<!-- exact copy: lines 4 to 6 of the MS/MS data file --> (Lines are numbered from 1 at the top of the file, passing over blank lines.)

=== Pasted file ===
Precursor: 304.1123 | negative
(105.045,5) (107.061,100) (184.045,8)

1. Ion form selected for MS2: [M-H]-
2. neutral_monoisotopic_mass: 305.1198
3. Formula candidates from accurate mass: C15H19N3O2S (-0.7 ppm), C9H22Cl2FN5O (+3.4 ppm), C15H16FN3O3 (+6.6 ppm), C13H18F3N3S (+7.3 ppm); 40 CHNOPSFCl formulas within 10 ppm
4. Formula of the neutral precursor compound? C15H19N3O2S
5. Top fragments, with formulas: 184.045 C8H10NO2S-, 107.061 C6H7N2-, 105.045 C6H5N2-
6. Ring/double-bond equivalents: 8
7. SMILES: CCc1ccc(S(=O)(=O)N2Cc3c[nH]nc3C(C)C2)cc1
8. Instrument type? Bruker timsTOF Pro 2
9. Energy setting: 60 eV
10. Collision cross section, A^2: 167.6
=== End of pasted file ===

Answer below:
2. neutral_monoisotopic_mass: 305.1198
3. Formula candidates from accurate mass: C15H19N3O2S (-0.7 ppm), C9H22Cl2FN5O (+3.4 ppm), C15H16FN3O3 (+6.6 ppm), C13H18F3N3S (+7.3 ppm); 40 CHNOPSFCl formulas within 10 ppm
4. Formula of the neutral precursor compound? C15H19N3O2S